Letters to Community Care, 7 January 2010

Resignation is always an option

I was appalled that the advice to social workers struggling with anxiety and depression (“The road to recovery”) did not include the obvious advice of “resign and find a less stressful job”.

Too many of us get caught in the trap of struggling on, trying to prove to ourselves that we can cope, when it is not that we ourselves are at fault for failing to cope, but that the job itself is unmanageable.

Long hours, poor resources and heavy caseloads do not make for a long-term sustainable job, but employers will continue to exploit dedicated workers – and watch them burn out – until we ourselves vote with our feet.

I’ve never met an ex-local authority social worker who regretted having left, but I know a few who wish they had resigned much earlier.

Sylvia Rose, social worker, Devon


Taskforce proposals in an era of cuts

It’s worth remembering that the Social Work Task Force was set up after the hysterical press coverage of the death of Peter Connelly in Haringey. Similar investigations and inquiries have followed the deaths of many children since Maria Colwell’s in 1973. There will be more.

Unusual this time is the attempt to catch up with the missed opportunities of previous reports into the training, recruitment, and working conditions of social workers at a time of unprecedented economic crisis and plans to cut services.

The taskforce recommendations may have been accepted in full by this government, but the next one will mount the most savage attack on public services since the Thatcher administrations of the 1980s.

The funding will not be there to implement any of the recommendations, and no amount of grandstanding by a proposed college of social work will protect children any better in future or secure funding to improve social worker retention, morale, fair workloads and high-quality supervision.

Steven Walker, senior social work lecturer, Anglia Ruskin University


The use of restraint in residential care

There are many other factors that must be taken into account when considering using restraint in care homes as well as the legal and procedural issues (“The use of restraint in care homes).

The emphasis must always be on clear, respectful and proactive communication between staff and service users – the human element that goes alongside record-keeping and legal interpretations.

Staff should be supervised and supported in such a way that toxic cultures do not lead to abuse of power over the residents.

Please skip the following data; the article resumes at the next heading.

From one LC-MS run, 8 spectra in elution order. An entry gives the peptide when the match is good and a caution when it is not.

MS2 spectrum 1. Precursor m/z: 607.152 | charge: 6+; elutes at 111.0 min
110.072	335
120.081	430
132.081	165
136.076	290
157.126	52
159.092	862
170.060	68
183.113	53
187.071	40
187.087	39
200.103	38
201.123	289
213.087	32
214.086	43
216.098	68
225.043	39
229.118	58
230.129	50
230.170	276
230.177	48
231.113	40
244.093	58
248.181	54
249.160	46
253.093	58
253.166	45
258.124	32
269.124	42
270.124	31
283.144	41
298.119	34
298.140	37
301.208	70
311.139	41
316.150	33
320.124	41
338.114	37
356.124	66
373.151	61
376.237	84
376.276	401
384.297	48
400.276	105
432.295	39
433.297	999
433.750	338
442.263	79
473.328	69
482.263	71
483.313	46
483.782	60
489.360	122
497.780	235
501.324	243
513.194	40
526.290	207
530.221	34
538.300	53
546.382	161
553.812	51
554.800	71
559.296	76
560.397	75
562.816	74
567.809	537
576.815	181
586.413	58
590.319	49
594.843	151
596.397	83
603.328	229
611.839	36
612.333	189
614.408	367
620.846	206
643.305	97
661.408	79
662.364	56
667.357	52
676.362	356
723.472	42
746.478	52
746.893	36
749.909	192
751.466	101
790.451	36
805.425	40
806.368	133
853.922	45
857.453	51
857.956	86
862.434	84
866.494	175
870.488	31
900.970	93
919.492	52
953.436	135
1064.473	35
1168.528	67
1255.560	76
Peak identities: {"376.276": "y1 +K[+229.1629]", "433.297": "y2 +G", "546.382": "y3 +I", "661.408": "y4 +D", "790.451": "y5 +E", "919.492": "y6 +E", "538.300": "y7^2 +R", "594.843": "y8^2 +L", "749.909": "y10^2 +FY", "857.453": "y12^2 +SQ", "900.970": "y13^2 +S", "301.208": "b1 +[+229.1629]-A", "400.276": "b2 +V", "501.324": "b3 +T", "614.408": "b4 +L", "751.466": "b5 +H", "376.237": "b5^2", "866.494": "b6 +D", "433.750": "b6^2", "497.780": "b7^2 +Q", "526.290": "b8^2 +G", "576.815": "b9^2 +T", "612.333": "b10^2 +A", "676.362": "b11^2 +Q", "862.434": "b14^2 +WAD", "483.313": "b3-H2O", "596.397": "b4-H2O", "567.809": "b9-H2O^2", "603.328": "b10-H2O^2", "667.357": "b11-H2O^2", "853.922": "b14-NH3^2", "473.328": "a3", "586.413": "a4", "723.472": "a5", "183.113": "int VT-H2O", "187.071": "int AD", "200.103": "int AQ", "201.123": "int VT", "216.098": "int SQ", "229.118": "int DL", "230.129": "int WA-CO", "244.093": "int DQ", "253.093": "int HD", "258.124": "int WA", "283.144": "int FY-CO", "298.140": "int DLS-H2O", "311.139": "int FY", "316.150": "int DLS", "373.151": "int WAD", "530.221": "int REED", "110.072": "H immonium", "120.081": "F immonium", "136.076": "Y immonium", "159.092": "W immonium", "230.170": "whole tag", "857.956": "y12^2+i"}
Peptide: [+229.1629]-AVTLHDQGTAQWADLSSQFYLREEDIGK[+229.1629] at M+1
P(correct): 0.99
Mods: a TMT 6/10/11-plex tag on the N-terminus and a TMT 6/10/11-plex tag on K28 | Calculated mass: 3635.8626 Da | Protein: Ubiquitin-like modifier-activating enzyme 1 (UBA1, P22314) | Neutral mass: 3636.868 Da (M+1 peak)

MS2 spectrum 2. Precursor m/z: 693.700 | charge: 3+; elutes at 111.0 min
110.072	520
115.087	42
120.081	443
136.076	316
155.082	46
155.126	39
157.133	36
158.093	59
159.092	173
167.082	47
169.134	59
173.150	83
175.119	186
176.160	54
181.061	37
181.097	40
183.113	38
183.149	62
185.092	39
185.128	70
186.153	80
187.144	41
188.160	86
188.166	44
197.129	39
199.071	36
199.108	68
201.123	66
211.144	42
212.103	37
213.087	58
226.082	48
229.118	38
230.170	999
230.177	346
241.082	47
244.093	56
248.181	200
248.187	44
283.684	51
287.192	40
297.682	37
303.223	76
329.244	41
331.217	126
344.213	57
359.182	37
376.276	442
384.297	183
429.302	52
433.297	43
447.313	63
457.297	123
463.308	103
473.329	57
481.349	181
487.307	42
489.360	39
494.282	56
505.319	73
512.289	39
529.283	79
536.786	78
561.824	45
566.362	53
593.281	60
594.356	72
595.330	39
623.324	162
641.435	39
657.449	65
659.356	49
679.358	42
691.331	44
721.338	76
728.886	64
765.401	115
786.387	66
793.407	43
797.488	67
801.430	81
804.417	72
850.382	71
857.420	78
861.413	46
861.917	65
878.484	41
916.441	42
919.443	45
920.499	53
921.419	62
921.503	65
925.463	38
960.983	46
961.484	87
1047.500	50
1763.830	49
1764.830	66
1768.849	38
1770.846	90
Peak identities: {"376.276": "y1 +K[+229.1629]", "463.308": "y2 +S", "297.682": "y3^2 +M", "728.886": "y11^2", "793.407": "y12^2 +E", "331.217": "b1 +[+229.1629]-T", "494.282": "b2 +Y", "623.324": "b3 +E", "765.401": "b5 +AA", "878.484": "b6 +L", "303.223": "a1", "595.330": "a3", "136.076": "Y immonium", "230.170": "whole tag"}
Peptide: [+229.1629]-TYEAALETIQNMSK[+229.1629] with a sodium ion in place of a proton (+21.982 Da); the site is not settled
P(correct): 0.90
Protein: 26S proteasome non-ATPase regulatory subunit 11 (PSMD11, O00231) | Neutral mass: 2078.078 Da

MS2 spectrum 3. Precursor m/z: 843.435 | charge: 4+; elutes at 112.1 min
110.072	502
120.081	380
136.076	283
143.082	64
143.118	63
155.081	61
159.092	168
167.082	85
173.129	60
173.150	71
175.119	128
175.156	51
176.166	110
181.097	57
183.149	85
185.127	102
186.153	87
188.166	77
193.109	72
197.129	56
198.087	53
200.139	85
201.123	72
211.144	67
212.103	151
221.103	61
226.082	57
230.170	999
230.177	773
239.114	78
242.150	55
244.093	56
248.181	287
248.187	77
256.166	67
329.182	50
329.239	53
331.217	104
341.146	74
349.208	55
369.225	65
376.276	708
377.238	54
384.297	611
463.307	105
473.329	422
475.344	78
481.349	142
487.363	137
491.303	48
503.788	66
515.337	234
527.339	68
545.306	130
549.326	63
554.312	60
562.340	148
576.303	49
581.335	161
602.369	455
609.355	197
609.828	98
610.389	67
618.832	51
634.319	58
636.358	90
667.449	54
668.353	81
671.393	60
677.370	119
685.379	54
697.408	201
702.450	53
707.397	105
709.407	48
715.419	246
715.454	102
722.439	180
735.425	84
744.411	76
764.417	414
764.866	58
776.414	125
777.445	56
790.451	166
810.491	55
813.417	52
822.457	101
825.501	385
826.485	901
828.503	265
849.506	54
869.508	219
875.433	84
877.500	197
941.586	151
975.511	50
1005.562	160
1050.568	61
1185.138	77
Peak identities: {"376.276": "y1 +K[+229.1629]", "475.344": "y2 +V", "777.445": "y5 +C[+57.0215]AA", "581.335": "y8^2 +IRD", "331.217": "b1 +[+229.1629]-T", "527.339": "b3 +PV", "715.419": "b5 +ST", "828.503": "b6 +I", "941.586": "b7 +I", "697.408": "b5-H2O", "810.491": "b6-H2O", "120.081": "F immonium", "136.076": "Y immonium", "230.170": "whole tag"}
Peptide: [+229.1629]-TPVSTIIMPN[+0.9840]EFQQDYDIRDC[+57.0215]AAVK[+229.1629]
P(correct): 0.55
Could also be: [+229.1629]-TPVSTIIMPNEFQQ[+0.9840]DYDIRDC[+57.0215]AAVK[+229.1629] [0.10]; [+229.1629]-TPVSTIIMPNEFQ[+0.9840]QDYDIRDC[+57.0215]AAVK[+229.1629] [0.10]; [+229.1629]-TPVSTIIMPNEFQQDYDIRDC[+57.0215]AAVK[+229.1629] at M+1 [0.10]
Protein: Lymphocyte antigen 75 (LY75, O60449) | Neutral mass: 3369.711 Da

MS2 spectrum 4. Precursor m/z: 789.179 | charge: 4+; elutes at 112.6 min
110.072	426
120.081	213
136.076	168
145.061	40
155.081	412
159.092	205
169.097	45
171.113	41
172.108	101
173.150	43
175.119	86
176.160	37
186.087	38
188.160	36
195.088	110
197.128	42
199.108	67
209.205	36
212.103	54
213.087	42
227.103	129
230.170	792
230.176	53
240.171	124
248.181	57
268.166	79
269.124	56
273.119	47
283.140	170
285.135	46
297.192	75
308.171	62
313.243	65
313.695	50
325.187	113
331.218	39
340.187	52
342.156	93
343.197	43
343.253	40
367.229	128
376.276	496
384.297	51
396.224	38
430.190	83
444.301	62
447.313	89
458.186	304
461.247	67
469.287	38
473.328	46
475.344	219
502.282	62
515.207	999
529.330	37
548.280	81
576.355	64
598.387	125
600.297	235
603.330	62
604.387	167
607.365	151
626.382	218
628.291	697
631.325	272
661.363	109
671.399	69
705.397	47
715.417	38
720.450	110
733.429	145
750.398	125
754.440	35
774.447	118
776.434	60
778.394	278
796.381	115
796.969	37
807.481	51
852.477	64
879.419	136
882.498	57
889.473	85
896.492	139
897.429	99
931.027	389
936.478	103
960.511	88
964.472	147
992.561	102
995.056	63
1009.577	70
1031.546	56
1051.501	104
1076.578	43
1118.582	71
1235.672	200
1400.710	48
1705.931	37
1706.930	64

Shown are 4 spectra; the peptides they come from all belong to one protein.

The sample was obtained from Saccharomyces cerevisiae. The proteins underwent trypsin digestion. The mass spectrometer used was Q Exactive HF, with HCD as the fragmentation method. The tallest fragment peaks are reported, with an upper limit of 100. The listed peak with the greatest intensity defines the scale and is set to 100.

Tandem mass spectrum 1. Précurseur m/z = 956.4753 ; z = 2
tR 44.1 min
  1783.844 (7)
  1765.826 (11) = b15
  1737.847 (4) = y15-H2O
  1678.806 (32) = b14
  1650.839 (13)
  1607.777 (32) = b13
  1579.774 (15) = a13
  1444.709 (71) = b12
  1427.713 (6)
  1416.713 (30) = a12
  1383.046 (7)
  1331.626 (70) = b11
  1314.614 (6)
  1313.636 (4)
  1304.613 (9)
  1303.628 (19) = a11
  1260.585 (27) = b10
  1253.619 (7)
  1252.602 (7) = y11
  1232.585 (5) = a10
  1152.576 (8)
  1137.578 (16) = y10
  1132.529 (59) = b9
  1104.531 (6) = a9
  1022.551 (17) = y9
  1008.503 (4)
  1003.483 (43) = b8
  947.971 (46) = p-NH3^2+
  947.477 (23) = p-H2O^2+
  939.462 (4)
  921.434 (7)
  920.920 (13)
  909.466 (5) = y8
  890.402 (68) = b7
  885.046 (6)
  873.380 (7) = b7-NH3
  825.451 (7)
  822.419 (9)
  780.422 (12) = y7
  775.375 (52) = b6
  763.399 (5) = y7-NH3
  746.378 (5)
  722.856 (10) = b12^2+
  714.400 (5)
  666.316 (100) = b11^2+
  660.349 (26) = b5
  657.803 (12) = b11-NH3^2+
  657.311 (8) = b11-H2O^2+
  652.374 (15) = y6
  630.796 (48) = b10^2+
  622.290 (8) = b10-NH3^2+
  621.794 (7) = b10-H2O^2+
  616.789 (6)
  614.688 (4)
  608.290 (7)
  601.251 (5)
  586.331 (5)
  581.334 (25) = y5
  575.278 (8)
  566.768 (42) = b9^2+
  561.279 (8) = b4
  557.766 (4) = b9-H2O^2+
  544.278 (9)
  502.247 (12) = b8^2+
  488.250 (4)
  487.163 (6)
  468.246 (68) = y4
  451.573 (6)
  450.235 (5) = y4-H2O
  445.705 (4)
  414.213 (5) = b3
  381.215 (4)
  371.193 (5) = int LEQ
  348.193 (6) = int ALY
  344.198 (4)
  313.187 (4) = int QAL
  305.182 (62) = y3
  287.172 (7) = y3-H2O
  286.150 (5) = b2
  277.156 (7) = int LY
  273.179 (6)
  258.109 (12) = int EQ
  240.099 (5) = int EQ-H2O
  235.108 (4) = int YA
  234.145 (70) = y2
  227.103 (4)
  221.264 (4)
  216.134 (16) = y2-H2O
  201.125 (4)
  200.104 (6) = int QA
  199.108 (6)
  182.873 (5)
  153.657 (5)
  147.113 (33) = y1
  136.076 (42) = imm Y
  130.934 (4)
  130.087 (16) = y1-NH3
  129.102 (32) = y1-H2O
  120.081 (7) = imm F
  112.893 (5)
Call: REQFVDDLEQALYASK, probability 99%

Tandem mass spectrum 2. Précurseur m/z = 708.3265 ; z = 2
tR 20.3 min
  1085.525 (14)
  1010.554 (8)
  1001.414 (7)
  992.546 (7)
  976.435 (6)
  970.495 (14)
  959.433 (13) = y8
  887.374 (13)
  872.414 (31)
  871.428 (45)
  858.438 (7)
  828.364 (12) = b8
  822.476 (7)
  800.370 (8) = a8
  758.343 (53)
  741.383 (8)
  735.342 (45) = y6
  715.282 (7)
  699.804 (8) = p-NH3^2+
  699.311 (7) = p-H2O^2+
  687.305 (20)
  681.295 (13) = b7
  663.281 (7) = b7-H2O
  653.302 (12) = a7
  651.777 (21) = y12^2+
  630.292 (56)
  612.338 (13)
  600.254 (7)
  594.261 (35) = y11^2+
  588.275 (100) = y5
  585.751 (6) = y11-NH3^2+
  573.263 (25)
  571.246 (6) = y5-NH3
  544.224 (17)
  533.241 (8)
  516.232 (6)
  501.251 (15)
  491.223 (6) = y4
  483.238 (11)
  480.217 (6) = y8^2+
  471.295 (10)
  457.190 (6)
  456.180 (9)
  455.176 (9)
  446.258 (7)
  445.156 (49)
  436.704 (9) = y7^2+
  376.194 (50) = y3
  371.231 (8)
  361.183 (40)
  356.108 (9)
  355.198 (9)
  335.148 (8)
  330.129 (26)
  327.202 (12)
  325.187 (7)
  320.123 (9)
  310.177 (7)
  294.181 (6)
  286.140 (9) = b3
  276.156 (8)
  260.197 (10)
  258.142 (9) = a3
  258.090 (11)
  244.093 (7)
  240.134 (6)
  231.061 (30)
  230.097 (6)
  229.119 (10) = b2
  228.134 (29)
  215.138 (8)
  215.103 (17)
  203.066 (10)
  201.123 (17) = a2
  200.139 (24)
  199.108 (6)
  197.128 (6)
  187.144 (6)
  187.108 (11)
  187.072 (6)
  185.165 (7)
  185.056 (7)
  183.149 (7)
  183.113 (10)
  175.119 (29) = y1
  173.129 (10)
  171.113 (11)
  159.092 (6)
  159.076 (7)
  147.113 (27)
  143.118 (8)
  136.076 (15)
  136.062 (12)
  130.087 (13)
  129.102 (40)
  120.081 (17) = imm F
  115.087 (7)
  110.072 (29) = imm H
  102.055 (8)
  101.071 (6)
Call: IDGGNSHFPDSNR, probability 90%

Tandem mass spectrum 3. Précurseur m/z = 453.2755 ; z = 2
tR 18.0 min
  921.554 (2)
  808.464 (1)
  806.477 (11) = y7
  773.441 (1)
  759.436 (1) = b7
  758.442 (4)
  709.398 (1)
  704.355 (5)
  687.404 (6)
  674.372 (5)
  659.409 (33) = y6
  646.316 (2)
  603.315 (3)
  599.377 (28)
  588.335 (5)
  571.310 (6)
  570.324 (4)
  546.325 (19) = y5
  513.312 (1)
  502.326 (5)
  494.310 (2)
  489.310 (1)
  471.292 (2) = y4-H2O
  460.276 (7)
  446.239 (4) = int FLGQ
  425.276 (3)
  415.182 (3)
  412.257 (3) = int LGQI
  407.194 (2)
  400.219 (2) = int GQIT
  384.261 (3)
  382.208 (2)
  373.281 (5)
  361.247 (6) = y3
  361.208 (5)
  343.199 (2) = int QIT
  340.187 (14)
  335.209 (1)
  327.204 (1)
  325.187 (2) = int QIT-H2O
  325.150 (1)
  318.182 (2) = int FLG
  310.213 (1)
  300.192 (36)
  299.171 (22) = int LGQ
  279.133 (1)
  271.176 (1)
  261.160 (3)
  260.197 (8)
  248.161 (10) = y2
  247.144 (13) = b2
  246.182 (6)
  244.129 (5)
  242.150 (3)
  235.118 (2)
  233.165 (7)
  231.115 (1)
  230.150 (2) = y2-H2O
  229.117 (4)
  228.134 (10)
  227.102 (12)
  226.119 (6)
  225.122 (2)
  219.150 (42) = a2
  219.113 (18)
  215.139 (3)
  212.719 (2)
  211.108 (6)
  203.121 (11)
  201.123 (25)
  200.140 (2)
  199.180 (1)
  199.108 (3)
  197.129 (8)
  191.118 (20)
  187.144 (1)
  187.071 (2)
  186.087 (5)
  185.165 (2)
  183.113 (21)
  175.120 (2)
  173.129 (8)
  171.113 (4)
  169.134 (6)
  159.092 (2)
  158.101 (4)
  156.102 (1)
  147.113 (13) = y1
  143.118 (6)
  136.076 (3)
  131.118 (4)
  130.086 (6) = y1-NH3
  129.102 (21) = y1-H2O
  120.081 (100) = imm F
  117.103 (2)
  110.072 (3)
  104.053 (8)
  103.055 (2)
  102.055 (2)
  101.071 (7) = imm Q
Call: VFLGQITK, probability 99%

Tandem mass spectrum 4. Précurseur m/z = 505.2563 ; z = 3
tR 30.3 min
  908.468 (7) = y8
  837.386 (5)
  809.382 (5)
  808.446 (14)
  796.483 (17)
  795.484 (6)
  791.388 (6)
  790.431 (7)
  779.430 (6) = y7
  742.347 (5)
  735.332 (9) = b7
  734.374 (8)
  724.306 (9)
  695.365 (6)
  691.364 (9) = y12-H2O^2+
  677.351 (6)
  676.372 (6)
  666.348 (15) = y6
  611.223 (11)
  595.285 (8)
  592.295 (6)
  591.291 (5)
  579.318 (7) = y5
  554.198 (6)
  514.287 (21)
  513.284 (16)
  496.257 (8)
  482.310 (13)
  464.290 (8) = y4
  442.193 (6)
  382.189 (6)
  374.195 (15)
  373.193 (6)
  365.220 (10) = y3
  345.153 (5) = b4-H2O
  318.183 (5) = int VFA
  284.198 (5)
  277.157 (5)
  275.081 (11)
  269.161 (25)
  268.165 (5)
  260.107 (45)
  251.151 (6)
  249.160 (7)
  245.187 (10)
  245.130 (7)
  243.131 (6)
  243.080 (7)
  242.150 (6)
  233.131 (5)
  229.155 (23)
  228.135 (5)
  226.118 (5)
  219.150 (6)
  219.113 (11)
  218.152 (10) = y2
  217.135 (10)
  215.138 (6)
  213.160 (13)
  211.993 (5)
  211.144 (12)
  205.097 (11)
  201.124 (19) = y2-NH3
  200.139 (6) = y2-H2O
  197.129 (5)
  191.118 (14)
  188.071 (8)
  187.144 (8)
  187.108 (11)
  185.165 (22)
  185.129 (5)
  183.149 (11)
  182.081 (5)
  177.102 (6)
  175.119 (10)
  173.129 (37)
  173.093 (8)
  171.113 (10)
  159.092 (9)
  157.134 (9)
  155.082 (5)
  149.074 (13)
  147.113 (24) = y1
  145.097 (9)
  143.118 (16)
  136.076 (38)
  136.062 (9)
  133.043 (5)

Care providers must be supported to commission staff training which reinforces the use of restraint practices that make the environment safer for staff and safer for patients. This means choosing accredited training that is non-pain compliant and is flexible enough to meet the needs on intentional and unintentional assault.

Care home residents are among the most vulnerable in society – they deserve the most careful provision of respectful support that we can provide.

Tim Cooke, chartered psychologist


The link between wealth and health

Dr Linda de Caestecker, director of public health for NHS Greater Glasgow and Clyde, recently called on medical professionals to consider a pay cut to help create a fairer society. She is right to highlight the relationship between health inequality and broader inequality in our society. Scotland suffers the curse of inequality and the cost of our failure to address it.

Inequality in health is inextricably linked to inequality in wealth, so much so that we can reliably predict the educational and health outcomes of a child in the poorest area from the moment he or she is born.

The challenge we face is in three parts: reducing the gap between the very top and very bottom; improving the mobility of people by ensuring merit is more powerful than birthplace; and accepting that economic growth alone will not by default result in a fairer society.

Barnardo’s Scotland sees the effects daily of poor health, poor chances and poor motivation on children and families. Our prisons, care system and health service are the parking lots for the problems of inequality and we must address it.

Simon Watson, Head of developments , Barnardo’s Scotland


Cutting edge ad

A sad commentary on the state of social workan ad for anti-stab vests on page 2 of the 3 December issue of Community Care.

Lori Goossen, organisational development consultant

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